LANSING, Mich. (AP) — Michigan Gov. Gretchen Whitmer will travel to Europe next week for a five-day trip to promote the state's recent economic developments and with hopes of attracting new businesses in the automotive and clean energy industries.
The Democratic governor will travel to Norway first before heading to Switzerland to speak at the World Economic Forum's annual meeting in Davos next week to speak on a panel to discuss “The Return of Manufacturing." She will be a part of a bipartisan group of governors in Davos that includes Georgia Gov. Brian Kemp and Illinois Gov. J.B. Pritzker.
“We are taking this opportunity to tell Michigan’s story around the world with leaders and decisionmakers in other countries," Whitmer said in a press release Wednesday. “We’re building something in Michigan that everyone should want to be a part of.”
The trip, which will be Whitmer’s first in Europe to discuss the state’s economic development, will focus on Michigan's recent mobility and hydrogen investments, while discussing future investment opportunities in Michigan with world leaders and business executives.
Michigan was one of seven Midwestern states to team up to accelerate the development of hydrogen as a clean-energy alternative for automobiles and factories that rely largely on climate-warming fossil fuels. The partnership followed a federal infrastructure law enacted in 2021 that included $8 billion for the U.S. Department of Energy to fund regional “hubs” that would step up clean hydrogen production and distribution.
Michigan was also highlighted by the U.S. Department of Energy last week as one of three states expected to lead the nation in electric vehicle battery manufacturing by 2030. The state granted over $2 billion in tax incentives last year in an effort to win several multibillion-dollar electric vehicle manufacturing projects.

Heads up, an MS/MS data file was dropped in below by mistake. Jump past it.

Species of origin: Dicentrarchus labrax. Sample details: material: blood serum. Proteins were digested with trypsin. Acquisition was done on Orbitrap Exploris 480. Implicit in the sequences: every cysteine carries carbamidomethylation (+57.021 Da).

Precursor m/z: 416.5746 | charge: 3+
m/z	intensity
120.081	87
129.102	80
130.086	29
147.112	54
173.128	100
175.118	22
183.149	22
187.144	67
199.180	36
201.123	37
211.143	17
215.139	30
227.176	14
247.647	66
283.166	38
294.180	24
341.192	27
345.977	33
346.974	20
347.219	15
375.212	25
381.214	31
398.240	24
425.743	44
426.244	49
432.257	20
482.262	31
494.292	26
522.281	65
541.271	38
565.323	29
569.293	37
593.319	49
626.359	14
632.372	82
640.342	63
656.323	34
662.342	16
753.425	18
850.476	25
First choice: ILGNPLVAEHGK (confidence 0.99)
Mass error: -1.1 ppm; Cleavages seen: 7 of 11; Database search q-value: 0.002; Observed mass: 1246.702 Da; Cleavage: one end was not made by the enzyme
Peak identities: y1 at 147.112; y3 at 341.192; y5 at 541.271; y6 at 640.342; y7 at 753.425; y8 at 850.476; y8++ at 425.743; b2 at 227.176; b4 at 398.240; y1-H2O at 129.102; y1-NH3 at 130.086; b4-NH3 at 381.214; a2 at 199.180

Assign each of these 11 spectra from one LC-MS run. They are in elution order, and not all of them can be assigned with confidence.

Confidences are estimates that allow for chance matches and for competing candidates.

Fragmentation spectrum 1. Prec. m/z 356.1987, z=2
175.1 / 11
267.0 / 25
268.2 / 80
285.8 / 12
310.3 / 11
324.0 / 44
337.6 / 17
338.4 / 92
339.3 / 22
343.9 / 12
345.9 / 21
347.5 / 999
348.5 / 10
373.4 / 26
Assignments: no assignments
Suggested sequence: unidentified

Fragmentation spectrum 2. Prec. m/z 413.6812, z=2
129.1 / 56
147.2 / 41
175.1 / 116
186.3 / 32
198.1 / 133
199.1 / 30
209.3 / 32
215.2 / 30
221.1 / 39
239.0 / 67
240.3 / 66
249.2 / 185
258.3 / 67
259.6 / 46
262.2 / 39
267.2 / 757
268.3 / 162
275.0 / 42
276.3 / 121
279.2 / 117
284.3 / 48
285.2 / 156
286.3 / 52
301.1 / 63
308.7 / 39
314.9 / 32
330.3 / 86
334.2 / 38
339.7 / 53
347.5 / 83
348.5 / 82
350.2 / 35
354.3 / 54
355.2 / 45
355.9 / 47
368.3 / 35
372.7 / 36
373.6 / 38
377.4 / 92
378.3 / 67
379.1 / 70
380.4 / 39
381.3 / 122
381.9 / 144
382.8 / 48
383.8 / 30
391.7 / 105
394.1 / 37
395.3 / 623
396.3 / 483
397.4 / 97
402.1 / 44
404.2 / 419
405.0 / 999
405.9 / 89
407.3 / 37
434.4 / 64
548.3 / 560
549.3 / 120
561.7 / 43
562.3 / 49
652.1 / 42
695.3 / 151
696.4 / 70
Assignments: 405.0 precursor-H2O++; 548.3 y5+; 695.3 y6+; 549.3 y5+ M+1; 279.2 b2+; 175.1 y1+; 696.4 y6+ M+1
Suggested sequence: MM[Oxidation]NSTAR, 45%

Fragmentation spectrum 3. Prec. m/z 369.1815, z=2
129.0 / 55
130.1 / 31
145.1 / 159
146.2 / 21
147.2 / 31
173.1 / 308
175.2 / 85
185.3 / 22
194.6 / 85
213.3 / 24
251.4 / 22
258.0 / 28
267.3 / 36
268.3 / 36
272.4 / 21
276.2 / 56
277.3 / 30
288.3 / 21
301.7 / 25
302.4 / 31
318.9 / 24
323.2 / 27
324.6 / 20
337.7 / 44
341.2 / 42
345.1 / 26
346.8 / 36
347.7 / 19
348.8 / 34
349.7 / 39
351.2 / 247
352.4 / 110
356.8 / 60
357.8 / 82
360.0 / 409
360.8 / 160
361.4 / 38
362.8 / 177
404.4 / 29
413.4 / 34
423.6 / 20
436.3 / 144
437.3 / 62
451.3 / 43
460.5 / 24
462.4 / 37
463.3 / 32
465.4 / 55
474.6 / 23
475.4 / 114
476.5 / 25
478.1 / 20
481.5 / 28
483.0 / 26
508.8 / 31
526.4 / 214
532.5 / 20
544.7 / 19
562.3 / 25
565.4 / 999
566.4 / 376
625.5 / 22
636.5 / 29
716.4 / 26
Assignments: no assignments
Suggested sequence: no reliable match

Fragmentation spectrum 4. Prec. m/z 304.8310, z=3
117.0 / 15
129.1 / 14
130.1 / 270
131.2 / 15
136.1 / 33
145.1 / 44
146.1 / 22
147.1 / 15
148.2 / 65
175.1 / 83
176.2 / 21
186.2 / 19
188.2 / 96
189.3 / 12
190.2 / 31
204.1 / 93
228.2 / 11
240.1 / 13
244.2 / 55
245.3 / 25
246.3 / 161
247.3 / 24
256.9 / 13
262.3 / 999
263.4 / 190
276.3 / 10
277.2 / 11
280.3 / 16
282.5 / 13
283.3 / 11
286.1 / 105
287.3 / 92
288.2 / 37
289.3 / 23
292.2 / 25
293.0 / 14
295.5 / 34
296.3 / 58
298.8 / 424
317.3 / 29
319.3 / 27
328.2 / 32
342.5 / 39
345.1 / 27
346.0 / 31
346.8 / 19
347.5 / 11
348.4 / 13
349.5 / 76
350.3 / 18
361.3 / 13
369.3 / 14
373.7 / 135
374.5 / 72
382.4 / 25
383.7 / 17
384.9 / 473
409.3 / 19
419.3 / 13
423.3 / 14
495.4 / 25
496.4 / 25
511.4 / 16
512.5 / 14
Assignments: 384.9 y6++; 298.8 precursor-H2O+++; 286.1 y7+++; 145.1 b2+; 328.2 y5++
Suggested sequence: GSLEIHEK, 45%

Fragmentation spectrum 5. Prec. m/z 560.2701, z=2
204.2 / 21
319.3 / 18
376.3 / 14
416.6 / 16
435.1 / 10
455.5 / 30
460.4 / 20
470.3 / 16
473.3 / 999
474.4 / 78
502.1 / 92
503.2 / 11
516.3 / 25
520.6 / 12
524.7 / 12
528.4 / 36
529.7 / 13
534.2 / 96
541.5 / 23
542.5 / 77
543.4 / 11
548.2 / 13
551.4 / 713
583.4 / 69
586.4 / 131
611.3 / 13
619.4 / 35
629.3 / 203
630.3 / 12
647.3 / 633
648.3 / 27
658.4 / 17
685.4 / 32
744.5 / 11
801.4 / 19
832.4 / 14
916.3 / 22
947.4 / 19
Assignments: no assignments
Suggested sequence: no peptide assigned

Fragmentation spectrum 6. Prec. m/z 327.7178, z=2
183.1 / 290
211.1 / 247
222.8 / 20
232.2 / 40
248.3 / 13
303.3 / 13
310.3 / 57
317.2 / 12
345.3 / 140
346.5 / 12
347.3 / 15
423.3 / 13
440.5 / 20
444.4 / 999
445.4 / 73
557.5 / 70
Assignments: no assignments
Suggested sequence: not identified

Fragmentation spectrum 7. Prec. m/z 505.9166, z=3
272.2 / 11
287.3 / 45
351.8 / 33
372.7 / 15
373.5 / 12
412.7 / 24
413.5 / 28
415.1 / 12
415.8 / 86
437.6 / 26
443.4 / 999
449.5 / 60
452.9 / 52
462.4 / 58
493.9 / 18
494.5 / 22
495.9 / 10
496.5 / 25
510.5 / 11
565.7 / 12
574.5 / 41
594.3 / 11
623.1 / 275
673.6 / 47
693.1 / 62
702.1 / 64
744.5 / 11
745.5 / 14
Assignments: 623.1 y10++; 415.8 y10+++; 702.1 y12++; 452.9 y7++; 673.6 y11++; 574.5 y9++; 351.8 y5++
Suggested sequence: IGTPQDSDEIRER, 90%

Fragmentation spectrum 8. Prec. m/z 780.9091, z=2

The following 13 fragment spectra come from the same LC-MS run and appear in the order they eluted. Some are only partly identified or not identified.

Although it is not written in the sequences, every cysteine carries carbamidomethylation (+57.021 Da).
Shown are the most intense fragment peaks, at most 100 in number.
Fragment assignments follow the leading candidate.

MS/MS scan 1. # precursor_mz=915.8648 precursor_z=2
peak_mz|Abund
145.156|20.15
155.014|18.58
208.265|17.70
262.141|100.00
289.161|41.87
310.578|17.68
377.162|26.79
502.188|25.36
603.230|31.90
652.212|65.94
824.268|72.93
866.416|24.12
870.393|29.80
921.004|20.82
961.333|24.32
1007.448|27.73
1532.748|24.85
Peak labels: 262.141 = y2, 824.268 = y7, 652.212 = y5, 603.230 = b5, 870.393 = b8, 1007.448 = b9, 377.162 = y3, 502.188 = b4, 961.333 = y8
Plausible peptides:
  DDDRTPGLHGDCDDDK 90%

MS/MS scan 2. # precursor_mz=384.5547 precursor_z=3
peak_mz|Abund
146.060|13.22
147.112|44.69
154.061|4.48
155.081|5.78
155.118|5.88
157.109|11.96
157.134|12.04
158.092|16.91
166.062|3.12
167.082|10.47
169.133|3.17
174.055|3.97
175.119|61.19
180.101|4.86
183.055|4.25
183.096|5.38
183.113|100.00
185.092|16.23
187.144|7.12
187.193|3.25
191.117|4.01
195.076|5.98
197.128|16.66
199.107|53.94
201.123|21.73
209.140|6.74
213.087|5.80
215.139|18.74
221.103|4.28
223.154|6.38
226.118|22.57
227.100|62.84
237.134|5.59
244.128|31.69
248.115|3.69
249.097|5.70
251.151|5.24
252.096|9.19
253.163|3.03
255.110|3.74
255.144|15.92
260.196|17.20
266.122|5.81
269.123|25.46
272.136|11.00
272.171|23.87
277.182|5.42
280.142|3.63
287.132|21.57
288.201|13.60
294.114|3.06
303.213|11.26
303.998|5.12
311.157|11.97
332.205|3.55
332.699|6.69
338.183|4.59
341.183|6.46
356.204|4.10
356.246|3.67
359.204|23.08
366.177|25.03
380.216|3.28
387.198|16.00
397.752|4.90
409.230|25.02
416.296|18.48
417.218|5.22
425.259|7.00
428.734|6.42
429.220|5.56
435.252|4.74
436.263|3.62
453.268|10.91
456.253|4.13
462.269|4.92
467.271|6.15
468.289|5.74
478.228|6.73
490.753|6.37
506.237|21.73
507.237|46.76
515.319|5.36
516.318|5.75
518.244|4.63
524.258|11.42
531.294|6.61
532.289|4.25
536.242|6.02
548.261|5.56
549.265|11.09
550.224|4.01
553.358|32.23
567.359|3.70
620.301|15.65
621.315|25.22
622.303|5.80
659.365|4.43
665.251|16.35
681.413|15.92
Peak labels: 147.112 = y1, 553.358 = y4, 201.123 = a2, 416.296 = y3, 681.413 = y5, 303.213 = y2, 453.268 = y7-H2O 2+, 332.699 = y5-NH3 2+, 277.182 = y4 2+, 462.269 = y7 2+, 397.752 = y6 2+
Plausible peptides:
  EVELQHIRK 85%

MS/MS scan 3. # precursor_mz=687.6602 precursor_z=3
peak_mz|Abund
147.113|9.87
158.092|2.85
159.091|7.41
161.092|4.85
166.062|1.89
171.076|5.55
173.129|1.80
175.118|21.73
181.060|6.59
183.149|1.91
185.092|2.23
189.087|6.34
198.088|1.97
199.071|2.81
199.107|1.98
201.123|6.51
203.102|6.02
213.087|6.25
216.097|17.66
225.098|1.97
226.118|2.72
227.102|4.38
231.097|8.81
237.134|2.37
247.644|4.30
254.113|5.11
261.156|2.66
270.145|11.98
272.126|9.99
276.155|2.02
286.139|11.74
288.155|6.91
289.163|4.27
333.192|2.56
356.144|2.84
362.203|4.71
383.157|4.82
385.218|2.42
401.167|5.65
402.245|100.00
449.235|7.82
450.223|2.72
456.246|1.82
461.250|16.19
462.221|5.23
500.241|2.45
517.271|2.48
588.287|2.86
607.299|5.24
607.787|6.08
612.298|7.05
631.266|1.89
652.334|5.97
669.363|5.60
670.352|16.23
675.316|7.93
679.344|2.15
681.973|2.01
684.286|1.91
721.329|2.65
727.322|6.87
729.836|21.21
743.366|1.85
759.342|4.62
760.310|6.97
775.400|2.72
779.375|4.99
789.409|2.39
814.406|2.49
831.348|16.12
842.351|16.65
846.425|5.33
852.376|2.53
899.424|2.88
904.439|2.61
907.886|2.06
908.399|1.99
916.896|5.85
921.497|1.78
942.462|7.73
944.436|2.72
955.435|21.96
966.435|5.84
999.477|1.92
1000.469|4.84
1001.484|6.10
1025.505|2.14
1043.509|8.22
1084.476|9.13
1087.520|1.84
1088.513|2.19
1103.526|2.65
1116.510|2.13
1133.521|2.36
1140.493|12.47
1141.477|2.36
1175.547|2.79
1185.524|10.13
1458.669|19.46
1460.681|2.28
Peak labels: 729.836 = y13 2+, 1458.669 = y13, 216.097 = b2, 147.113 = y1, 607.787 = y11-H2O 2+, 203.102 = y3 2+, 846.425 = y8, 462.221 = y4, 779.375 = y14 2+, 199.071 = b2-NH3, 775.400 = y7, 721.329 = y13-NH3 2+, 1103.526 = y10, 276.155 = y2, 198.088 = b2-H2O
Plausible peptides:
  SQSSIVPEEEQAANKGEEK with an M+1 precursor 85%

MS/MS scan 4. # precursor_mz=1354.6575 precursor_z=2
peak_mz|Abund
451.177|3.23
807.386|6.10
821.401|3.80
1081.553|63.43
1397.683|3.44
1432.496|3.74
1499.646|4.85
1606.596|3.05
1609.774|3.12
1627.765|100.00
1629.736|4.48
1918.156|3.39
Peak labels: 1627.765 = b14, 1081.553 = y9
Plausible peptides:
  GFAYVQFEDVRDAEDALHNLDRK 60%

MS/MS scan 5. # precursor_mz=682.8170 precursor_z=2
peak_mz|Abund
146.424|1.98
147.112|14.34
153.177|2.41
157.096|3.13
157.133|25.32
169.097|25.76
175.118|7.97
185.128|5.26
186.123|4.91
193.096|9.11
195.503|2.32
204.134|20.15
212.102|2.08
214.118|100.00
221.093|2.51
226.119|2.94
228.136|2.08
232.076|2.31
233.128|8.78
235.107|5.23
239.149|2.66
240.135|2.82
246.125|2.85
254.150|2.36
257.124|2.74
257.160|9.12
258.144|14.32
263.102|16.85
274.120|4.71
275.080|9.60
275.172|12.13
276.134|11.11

In her statement Wednesday, Whitmer reiterated that Michigan would continue to compete with “other states and other nations to land game changing manufacturing projects.” Michigan heads into the 2023 legislative session, which began Wednesday, with nearly $6 billion in surplus funds and with Democrats holding full control of the state government for the first time in 40 years.
Whitmer's appearance in Davos, where 52 heads of state and government and nearly 600 CEOs will meet, comes as her profile has steadily grown since first being elected governor in 2018. She has been mentioned as a possible future White House candidate since winning reelection in 2022 by by nearly 11 percentage points in the battleground state.